A commitment to success

Lasting weight loss requires small goals, a daily plan

Certified personal trainer Karen Bell works with a client at her Washougal studio. She suggests those who want to lose weight and keep it off commit to a regular exercise and eating plan that they can stick with long term. Buy this photo

Every day, countless people look in the mirror and declare, “no more.”

They make a commitment to lose weight. For weeks, or even months, a rigorous diet and exercise regimen is followed. They lose weight. Friends marvel at their commitment.

Then a few months later, the weight is back on, often more than before.

How does it happen?

Experts say through a combination of factors, but mainly, failure to make a long term plan that works with every day life.

The usual culprits are an eating plan that is too restrictive and exercise routine that people do not enjoy.

Karen Bell is the owner of KT Bell Fitness in Washougal. She offers group fitness classes and personal training.

One of the biggest weight loss mistakes she has noticed is people not eating enough.

“Women, especially, have been told that they need to starve themselves to lose weight and that is not true,” Bell said. “I have to retrain people on what to eat. You can still have wine, beer or cake, but it needs to be in limited amounts.”

She doesn’t mince words when saying that while weight loss is challenging for anyone, it is particularly difficult for women.

“It’s just horrible,” Bell said. “It’s really hard. You have to be very dedicated. It’s a mind set. People develop a lot of bad habits over the years and you need to be coachable, dedicated and listen to the things you need to hear.”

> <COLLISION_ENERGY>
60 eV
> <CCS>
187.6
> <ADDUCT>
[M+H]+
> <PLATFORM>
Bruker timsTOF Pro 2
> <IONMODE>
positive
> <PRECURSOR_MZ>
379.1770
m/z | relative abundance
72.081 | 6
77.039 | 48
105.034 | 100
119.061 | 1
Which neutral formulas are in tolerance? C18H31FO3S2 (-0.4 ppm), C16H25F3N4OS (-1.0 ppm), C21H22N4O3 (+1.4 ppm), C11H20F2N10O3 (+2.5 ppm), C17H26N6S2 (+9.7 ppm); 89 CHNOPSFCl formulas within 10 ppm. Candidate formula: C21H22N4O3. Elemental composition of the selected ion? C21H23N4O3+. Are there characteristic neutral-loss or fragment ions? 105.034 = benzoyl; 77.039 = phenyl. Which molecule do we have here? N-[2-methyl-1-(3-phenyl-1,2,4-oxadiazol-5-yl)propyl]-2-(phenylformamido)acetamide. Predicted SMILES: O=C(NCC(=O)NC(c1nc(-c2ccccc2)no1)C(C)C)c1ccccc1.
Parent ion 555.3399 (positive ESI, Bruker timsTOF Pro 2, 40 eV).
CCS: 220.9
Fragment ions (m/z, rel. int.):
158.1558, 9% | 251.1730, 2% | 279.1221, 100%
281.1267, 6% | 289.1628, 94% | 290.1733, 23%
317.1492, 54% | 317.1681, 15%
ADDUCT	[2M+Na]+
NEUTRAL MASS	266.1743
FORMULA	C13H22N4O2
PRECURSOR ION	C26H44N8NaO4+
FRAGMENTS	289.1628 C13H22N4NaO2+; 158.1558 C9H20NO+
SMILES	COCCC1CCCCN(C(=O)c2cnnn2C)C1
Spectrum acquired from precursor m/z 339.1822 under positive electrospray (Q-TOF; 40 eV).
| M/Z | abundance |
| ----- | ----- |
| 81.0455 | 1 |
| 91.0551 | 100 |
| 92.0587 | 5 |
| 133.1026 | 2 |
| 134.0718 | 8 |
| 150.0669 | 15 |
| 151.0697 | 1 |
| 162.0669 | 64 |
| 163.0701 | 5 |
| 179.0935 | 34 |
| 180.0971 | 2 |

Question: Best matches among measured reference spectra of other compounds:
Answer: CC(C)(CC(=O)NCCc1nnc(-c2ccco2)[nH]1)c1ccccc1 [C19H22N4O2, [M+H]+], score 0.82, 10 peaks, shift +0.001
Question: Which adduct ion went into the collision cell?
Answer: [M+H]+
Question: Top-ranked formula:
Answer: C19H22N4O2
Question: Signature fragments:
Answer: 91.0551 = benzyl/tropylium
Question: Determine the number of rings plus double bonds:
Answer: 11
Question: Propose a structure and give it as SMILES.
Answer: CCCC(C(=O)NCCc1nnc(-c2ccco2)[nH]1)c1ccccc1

Bell added that a lot of people will try different diet plans with pre-packaged meals.

“They don’t have to think and the weight comes off,” she said. “But when they stop, the weight comes on again. It needs to be a lifestyle with real food. If you are on this journey, having a coach is the only way to do it.”

She also recommends having a plan, and picking a few different foods for regular meals.

“My diet does not have a lot of variety,” Bell said. “I eat chicken, fish, rice and vegetables. Find a few foods you like, eat those things and make it work. Limit processed foods. You can still have treats, but in smaller amounts.”

Liz Stiles of Washougal works with Bell to help tone her muscles after losing 64 pounds.

The 59-year-old began her weight loss journey in May 2012.

“I went to the doctor with my husband for his health, and thought I would join him in his efforts,” Stiles said. “I was successful, but he didn’t follow through. There were a lot of things that pushed me. I didn’t want to develop Type 2 diabetes or heart disease.”

She said that while it is challenge to lose weight after age 50, and keep it off, it is definitely not impossible.

“Anyone can if you have the mind set for it,” Stiles said. “I’ve done the yo-yo thing, tried several diet plans and what has helped me is to find exercise that I love to do. If I don’t eat well, I can’t do the things I love.”

Stiles walks up to 10 miles per day and is also an avid hiker. Before losing weight, she walked but with no intensity.

She also used to skip breakfast, but no more. Now, Stiles eats five small meals a day.

“Before, I would work through to dinner and then eat all night,” she said. “Breakfast wasn’t in the vocabulary. Now, I know when I haven’t had enough, I start to get shaky.”

Stiles advises others to have a good support team.

“Karen and my youngest son have been amazing,“ she said. “I hope that I can help someone else the way that they helped me.”